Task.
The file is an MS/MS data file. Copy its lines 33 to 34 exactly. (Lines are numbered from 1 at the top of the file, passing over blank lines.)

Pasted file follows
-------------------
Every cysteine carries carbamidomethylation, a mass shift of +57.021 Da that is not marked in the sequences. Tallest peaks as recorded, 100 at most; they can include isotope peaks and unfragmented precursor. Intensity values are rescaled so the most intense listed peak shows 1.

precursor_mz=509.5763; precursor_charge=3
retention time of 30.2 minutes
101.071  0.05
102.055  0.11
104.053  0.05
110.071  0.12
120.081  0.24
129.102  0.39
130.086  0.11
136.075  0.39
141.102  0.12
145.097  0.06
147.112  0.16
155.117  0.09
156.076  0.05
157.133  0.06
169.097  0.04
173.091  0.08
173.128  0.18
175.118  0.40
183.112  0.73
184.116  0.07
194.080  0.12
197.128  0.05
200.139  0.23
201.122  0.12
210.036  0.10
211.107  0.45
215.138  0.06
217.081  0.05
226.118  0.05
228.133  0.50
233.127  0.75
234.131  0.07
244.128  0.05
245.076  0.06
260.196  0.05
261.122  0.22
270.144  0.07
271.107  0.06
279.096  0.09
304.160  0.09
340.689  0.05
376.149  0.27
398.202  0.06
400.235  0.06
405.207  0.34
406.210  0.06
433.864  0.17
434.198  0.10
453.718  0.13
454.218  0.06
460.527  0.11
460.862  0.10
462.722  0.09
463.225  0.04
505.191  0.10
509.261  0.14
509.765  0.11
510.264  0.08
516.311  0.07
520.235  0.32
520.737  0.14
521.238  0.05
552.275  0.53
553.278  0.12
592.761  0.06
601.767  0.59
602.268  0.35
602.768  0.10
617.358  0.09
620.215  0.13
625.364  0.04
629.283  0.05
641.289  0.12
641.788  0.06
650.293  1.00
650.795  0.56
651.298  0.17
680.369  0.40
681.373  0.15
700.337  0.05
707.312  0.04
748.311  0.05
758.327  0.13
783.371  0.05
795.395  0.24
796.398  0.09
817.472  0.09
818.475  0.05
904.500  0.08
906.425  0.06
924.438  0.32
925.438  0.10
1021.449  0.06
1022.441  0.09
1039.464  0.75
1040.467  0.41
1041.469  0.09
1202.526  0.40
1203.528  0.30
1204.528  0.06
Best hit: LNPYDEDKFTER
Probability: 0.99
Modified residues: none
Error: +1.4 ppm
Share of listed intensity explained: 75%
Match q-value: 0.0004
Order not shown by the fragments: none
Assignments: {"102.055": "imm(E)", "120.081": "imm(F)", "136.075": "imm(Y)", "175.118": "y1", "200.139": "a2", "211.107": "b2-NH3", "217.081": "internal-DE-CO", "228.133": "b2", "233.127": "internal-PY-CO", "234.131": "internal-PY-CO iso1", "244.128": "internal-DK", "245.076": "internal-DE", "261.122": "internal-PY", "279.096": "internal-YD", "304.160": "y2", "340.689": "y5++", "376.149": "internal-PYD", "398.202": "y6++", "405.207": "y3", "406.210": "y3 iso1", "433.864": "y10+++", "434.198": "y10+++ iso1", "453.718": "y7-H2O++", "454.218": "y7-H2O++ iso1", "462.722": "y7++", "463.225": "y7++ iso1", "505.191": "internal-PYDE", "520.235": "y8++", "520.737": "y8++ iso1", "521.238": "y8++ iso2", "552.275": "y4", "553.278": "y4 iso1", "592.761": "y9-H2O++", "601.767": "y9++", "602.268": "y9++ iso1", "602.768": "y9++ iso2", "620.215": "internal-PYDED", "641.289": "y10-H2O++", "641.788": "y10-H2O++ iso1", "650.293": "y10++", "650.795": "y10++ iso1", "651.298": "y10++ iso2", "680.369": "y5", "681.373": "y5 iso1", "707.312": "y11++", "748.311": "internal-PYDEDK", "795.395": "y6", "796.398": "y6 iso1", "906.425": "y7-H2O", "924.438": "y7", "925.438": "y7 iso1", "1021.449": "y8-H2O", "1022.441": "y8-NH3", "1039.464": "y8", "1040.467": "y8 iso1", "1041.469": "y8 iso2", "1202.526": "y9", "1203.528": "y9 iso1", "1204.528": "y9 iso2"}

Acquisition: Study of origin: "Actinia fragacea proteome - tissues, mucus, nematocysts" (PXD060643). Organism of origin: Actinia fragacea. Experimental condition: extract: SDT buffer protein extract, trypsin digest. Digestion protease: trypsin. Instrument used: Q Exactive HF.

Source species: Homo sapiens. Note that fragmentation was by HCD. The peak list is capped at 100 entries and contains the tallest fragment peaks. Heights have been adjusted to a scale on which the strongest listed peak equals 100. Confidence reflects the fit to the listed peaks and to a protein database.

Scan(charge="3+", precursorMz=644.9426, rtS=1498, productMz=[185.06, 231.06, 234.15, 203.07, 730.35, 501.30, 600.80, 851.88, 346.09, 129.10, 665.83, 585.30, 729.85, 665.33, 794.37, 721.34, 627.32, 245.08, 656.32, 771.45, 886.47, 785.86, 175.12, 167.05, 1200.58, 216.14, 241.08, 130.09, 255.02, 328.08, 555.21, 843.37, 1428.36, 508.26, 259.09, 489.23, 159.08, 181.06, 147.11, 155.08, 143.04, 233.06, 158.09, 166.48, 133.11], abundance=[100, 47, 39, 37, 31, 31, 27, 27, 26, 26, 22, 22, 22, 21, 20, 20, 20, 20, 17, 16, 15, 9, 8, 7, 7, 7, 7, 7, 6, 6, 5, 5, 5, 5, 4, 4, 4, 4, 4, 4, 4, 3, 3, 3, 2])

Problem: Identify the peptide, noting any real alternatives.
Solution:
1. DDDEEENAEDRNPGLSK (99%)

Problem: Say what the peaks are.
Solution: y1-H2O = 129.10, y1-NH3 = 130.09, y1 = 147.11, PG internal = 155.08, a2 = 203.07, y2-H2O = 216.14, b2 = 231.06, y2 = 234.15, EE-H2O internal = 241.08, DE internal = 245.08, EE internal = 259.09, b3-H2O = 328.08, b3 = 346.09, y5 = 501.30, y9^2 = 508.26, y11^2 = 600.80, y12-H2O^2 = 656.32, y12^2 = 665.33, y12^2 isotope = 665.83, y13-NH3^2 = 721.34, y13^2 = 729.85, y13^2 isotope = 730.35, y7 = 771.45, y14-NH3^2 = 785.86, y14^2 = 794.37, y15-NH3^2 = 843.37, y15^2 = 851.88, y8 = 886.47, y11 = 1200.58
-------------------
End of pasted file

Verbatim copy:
228.133  0.50
233.127  0.75